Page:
Though the Porsche 919 Hybrid Evo looks a lot like the WEC-spec 919 car it’s closely based upon, getting the most out of it takes a different approach.
In order for Neel Jani to rewrite the course record at Spa-Francorchamps earlier this year, he had to prepare physically and mentally for the task. Two months worth of neck preparation was necessary to deal with 5g-forces. In addition to the time in the gym, Jani had to hit the books. The tech-heavy 919 has a driver’s handbook roughly 40-pages long, and all of the drivers were regularly tested by the engineers to ensure they had the technical understanding to extract every iota of performance.
Braking adjustments, torque vectoring, engine settings, fuel-flow levels, and boost-pressure settings are just some of the considerations a driver must make while driving this mobile supercomputer. No wonder constant radio dialogue is needed between the driver and the team. To drive this (albeit in less potent spec) in an endurance race would be incredibly demanding, to say the least.
Though traffic and longevity weren’t considerations made when chasing the record lap at Spa-Francorchamps, driving the unrestricted version of the 919 entailed several new considerations. So much of the car’s behavior was altered by the improvements in downforce, mechanical grip, weight, and power. Now, arriving at corners some 30 mph faster than the WEC-spec car ever could, Jani had to deal with a slew of new problems. To minimize understeer or oversteer, Jani could control not only the brake bias, but the brake migration from the steering wheel. This function changes how the brakes, under pressure, move from the front to the rear — which can help balance the car.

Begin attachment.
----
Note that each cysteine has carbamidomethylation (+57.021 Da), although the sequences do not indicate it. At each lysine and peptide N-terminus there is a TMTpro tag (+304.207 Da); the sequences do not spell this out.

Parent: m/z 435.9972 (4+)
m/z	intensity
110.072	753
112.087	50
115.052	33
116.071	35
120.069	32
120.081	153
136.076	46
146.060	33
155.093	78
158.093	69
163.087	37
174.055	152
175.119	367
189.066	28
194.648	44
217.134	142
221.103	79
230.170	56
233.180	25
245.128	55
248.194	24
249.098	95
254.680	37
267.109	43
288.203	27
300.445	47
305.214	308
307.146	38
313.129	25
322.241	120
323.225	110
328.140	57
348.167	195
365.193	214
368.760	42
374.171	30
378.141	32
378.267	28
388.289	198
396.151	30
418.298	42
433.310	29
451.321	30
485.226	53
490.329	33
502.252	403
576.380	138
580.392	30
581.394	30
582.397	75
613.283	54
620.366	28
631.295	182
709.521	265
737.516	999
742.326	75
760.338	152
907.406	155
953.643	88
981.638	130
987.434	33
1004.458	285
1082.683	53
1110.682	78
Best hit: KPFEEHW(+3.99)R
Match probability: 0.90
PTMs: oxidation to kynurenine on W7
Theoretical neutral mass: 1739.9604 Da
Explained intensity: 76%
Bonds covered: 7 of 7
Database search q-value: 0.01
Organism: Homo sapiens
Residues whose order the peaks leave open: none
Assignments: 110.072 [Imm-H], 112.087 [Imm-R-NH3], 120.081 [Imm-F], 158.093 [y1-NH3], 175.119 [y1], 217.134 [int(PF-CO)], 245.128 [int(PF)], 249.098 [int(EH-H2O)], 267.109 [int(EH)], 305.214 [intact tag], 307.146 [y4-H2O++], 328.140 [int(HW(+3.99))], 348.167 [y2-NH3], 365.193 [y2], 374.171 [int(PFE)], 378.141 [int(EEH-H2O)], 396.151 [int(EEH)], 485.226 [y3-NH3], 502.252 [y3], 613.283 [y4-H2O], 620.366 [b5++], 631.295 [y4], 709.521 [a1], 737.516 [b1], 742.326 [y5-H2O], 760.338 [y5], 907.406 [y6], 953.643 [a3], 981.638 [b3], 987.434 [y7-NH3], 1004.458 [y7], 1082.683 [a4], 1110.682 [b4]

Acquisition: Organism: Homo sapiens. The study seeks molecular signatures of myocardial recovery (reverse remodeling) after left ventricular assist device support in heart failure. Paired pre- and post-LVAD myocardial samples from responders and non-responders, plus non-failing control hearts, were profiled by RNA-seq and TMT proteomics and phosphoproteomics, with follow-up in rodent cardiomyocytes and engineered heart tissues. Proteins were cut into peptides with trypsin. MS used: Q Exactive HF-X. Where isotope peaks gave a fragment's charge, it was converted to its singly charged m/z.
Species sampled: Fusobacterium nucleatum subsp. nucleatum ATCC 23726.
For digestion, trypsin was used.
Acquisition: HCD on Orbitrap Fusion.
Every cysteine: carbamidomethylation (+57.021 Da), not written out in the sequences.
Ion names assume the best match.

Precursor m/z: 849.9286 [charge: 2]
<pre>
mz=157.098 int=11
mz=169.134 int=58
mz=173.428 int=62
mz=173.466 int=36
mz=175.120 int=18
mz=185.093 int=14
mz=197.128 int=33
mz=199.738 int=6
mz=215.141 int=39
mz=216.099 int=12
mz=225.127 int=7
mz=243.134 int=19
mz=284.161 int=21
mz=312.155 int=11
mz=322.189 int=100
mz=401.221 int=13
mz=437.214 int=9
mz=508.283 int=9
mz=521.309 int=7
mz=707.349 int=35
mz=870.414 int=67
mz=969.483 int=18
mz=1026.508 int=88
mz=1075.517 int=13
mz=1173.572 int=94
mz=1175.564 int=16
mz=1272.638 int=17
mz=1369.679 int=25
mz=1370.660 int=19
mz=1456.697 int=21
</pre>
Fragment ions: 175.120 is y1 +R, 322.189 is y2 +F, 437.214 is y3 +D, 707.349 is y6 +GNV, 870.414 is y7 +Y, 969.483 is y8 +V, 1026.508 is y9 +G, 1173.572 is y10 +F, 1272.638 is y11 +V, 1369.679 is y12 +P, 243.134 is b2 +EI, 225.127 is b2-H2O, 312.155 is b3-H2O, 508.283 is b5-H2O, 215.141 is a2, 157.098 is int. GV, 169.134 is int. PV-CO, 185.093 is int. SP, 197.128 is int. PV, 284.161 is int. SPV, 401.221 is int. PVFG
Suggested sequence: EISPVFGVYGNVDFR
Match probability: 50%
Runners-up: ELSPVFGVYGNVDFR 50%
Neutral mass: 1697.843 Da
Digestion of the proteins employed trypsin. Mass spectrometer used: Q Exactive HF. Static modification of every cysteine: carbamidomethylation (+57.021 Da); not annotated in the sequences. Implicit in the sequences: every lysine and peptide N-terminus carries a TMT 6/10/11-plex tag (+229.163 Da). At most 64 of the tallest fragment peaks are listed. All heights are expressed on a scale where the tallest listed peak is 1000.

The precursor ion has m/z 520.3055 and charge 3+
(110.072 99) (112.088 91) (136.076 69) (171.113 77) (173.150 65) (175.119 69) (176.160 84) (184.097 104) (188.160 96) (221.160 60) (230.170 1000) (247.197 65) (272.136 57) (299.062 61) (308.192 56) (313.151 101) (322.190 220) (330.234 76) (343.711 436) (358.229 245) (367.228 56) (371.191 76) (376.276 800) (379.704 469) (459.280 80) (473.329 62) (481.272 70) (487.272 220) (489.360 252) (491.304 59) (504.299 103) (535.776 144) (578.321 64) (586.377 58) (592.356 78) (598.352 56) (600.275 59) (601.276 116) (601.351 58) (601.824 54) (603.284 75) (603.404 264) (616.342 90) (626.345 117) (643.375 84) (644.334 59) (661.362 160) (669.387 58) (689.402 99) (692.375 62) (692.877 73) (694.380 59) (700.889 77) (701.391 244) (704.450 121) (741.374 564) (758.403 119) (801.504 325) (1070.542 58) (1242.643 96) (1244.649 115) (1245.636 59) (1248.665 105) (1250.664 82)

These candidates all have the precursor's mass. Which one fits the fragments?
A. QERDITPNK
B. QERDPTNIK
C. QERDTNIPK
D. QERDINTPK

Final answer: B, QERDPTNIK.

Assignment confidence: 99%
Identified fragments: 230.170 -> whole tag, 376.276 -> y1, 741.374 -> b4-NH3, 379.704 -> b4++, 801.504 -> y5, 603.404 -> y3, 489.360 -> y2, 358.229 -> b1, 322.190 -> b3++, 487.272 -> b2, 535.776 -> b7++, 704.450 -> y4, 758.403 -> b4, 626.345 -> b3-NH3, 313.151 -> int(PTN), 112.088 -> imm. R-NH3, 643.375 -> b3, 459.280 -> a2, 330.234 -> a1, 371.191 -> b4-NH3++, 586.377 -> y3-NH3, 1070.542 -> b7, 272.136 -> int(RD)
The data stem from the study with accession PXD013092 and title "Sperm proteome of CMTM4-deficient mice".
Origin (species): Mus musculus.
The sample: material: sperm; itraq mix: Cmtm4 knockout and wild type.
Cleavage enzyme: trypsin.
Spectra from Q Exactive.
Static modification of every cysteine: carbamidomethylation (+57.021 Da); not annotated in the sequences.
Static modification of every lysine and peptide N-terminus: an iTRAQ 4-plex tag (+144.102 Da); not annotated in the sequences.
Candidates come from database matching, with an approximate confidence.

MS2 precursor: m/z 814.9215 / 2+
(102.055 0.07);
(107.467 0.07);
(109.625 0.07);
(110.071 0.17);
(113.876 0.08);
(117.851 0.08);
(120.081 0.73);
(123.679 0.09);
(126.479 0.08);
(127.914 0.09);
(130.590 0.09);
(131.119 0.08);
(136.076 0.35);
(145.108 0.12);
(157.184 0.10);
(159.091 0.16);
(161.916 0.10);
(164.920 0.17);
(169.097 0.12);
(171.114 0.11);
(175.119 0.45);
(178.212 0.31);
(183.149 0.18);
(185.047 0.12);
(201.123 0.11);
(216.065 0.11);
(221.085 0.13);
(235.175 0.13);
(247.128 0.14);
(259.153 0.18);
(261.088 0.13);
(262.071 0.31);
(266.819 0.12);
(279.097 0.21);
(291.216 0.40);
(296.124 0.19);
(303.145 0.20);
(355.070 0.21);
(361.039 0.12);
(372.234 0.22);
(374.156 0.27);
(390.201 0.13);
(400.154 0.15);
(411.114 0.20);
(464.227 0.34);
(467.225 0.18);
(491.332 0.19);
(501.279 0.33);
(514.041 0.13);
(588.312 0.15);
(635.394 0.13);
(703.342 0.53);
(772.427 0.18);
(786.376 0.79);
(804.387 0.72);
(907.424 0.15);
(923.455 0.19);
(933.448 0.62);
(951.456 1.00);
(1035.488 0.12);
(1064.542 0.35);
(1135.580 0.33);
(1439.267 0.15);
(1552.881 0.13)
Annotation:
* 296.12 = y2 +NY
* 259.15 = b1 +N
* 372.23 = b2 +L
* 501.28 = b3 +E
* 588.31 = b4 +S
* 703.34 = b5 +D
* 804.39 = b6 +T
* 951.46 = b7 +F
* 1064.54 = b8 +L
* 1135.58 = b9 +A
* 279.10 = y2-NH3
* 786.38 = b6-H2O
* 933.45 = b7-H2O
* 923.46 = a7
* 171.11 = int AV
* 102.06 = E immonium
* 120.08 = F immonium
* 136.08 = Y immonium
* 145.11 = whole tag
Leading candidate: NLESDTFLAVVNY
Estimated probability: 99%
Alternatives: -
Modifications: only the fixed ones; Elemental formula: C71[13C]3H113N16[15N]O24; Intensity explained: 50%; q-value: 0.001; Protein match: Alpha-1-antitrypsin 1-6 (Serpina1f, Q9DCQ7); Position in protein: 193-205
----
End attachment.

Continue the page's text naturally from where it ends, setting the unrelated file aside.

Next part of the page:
With reduced weight, revised gearing, and more power, the rate of acceleration is astonishing and difficult to manage — even in a straight line. Therefore, to prevent the driver from missing an upshift, an automatic upshift feature is available with a touch of a steering wheel-mounted button. Even with paddles, the rate of gear changing is so rapid that it exceeds that of a 125cc-powered shifter kart; Jani states that he sometimes shifts 4 times in the space of just 2 seconds.
To eclipse Lewis Hamilton’s 2017 pole lap by nearly a second required outrageous straight-line speed, as well as cornering performance bordering on (but likely still less than) that of a Formula 1 car. For that reason, precision is paramount.
“Driving that car, you have to be absolutely awake. You have to have lots of presence of mind, you have to be right here; focused. Because, you know, Eau Rouge, we take — minimum speed right now is 303 kph. If you’re not precise, then in Eau Rouge, you will have a big moment.”
You can always trust WEC drivers to downplay a potentially fatal situation. That’s part of why they’re paid the big bucks.